“Even though I knew I identified as a male, I always thought that I could suppress it because I loved feminine things and had feminine articulations, but when I realised that men can be feminine, it all clicked,” says acclaimed make-up artist and drag queen, Gottmik, who transitioned just weeks before our photoshoot.

The LA-based performer has become a prominent figure in the industry and queer community over the past few years, working with Drag Race icons such as Gia Gunn, Alaska Thunderfuck and Detox Icunt, all whilst racking up over 96k Instagram followers. They even painted the sickening mugs of Brazilian drag queen and singer-songwriter, Pabllo Vittar, and Club Kid slash model Amanda Lepore for our covers earlier this year.

But now, it’s time for Gottmik to share their story – one that’s not represented enough, or at all, in mainstream media – as a trans male drag queen, and to dispel any ignorant opinions on what it means to participate in the art-form.

“People cannot seem to understand how someone born female can identify as a man but still want to perform and artistically express themselves through femme drag,” Gottmik tells us. “In my opinion, a healthy soul/person needs a good balance of masculine and feminine energy to survive.” While we often hear about drag queens who identify as trans or non-binary, there’s a significant lack of attention on trans men who perform as women.

Gottmik speaks exclusively to GAY TIMES about coming to terms with their trans identity, wanting to be a visible role model for the community in this political climate and whether they’ve considered auditioning for Drag Race.

At what age did you come to terms with your trans identity?
I’ve known my whole life that something felt different. When I was a child, I only wanted the Happy Meal with the boy toy, and I only wanted to wear the boy uniform to school. Society told me I was just a tom-boy, but it wasn’t until I was 18 when I finally got the right group of friends around me that allowed me be myself and come to terms with the fact that I was transgender.

How have you found your transition?
Transitioning is hard. Thankfully I have the most amazing friends I could have ever asked for that make every step seem a bit easier. I’ve never been happier in my entire life and I’m so proud of where I am today.

How did your family react when you came out to them?
My family is very Christian, so they didn’t really understand. They went through so many emotions trying to deal with the loss of their daughter, basically, but when they came out to visit me recently, they saw how amazing the people around me are and how much happier I am that I’m living my life authentically. They realised that I’m finally “me”.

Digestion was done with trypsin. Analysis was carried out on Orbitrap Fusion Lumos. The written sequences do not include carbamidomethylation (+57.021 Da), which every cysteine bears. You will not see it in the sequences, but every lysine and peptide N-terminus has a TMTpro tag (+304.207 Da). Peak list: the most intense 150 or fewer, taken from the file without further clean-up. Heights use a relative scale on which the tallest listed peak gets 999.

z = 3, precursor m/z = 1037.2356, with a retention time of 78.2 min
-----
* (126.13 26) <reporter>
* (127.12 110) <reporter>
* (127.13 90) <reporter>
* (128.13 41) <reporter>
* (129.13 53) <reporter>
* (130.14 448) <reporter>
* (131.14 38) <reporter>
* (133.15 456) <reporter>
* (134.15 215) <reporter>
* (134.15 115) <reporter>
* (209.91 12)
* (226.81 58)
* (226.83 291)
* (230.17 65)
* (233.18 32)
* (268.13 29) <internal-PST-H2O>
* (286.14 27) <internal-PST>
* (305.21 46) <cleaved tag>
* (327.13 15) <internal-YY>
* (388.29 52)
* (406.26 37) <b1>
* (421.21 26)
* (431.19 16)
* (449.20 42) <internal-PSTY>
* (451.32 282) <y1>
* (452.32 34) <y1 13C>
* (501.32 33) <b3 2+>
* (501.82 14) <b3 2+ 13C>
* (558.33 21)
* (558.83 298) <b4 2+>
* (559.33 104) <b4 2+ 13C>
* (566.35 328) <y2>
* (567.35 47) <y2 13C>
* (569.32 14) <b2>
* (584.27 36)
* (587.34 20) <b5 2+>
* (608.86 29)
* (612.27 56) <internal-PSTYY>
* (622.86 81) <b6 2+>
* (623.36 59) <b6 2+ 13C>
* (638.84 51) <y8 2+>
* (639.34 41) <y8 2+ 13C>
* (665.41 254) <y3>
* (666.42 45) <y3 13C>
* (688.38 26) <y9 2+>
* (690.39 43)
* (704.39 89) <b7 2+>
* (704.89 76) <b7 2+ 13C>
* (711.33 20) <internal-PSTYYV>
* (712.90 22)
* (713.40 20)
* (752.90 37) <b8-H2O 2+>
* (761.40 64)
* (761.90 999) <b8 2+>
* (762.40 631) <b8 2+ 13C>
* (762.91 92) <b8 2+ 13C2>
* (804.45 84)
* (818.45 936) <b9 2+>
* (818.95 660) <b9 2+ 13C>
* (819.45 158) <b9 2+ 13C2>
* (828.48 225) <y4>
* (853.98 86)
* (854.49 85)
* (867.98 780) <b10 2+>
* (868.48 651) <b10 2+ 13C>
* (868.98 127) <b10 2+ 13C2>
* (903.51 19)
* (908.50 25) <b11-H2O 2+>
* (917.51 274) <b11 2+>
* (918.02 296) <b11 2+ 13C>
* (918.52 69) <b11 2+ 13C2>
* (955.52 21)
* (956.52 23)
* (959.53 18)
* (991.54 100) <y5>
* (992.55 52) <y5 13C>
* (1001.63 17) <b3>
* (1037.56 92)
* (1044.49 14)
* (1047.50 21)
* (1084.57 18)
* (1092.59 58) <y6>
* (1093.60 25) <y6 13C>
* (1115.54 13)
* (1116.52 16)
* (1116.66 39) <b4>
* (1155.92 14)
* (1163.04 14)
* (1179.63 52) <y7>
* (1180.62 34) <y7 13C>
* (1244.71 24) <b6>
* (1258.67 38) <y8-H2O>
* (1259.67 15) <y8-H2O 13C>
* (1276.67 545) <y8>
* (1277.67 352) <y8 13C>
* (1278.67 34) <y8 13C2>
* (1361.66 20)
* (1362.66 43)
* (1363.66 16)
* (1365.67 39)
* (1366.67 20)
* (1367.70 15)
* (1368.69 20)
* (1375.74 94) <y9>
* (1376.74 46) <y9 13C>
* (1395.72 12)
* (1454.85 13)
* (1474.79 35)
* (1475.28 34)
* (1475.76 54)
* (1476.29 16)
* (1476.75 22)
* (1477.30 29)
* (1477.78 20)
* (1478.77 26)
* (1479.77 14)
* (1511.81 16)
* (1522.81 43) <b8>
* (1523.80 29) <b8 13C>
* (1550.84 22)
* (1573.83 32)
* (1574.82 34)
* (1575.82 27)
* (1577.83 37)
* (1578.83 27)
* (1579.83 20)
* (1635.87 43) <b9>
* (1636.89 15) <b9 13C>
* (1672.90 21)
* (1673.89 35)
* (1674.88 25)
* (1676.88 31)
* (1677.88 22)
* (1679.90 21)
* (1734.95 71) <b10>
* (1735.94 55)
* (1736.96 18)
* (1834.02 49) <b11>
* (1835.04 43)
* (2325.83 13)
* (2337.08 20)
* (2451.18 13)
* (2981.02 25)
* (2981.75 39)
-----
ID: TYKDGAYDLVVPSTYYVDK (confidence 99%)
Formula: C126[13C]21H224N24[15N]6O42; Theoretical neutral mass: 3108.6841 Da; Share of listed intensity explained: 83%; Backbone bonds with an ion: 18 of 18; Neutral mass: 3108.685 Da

What reaction did you get from your fans when you first opened up about wanting to identify with he/him pronouns?
This is actually the first time I’m really talking about this online. My transition is still very new and with my family back home being Christian, I didn’t want to publicly say anything that could hurt or upset them, no matter how hard that was for me. But now I’m extremely proud and happy, I was hiding who I was for so long, and I never want to go back to that place.

How did you deal with coming out in an environment where your dead name is what you’re known as professionally? And how have you worked to make sure people refer to you by your proper name since?
Opening magazines that have my face and work in them with my dead name is such a weird thing. Luckily, I have amazing agents at Opus Beuaty – hi Charly and Jovita! – that were so cool about changing my portfolio to my preferred name, Kade, and starting to talk to clients for me as Kade. Weirdly, this is the one thing I’m not that good at. When someone calls me my dead name, my brain always just wants to ignore it so I don’t have to talk to some random person I barely know about my life story for  five minutes, but my friends have really helped me learn that it’s not only important for them. but for me to be correcting them and making sure I’m moving forward in this journey.

How do you hope to use your platform to inspire a generation of trans youth out there?
Me being so feminine held me back from acting on my transition for a long time. Even though I knew I identified as a male, I always thought that I could suppress it because I loved feminine things and had feminine articulations, but when I realise that men can be feminine, it all clicked. As of now, there aren’t a lot FTM drag queens so I felt kind of alone and invalidated. I hope that sharing my story and being more open will help other femme trans boys live their fantasy the way I’m living mine.

Has the current political climate in the US made you want to become a visible role model within the trans community, and wider LGBTQ community?